- Consider using a Virtual Private Network (VPN). Gizmag also recommends several of these services as a “secure and private way to connect to open networks.” VPN software usually requires a download and account set up, and free tools are available.
- Install all software updates. No matter whether you are using a Mac or PC, laptop or other mobile device, software companies are constantly issuing updates to their products to make them more secure. As Forbes.com advises, “data security is an arms race, and to keep your defenses up, it is crucial that you’re running the latest updates for your operating system and web browser.”
- Look for URLs that begin with “https://” or “shttp://.” Owners of these web addresses have taken additional steps related to information security. This is just one of the many tips included in The Department of Homeland Security’s Stop.Think.Connect. Campaign. Additional suggestions for college students encourage careful consideration before logging in and out of your school and personal accounts.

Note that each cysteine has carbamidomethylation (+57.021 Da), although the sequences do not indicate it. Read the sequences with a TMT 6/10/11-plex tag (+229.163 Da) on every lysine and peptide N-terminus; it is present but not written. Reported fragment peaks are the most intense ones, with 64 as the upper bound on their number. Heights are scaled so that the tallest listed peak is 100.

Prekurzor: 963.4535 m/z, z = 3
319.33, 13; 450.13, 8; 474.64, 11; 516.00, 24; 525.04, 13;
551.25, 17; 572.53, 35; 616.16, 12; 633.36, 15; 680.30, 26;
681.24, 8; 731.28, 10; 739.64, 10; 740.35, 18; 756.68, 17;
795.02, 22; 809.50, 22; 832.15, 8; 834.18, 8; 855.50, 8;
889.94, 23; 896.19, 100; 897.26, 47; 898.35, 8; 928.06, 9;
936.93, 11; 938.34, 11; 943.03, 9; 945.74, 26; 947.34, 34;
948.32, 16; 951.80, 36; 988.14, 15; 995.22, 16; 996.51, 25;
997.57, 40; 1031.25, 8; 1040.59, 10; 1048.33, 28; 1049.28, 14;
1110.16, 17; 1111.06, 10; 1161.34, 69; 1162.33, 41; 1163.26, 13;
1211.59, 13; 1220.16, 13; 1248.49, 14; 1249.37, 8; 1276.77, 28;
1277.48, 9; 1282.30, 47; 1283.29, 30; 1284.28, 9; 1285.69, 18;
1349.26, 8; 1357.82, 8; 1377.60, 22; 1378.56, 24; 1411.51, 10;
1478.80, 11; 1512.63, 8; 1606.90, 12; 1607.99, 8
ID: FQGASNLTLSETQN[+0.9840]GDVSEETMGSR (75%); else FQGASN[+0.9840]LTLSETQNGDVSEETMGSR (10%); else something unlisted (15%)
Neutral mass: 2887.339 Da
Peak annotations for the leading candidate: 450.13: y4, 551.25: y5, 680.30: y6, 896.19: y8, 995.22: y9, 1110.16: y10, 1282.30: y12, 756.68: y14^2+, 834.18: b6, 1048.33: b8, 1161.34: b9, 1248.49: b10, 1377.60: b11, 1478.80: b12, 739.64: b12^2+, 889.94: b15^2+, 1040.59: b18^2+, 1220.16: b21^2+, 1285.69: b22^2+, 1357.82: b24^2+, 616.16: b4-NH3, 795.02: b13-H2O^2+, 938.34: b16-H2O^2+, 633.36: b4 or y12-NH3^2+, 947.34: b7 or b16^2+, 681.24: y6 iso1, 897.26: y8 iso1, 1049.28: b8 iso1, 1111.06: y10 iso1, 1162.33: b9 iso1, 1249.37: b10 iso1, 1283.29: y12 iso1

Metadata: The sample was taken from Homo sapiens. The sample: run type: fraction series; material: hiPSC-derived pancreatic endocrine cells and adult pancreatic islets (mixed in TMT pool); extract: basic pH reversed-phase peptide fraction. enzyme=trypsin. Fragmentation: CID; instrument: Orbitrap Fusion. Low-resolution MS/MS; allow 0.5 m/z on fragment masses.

6) Don’t forget about your home network.
How secure is your home Internet connection? If you have a wireless set-up there are steps you should take to restrict access. Earlier this week Yahoo Tech Columnist Dan Tynan published “10 Ways to Protect Your Home Network from Hackers.” The suggestions include selecting advanced encryption options for your wireless router and changing the system’s default name and password.
7) Self-censor your social media use.
How much information do you openly share about yourself through sites like Twitter, Facebook, and Instagram? If you haven’t done so recently, review your privacy settings and make decisions about what you are sharing and with whom. Location check-ins, photos, and other status updates can reveal a lot of detail about your home and habits. USA Today College suggests being “mindful of your ‘digital footprint’” as one precaution against identity theft.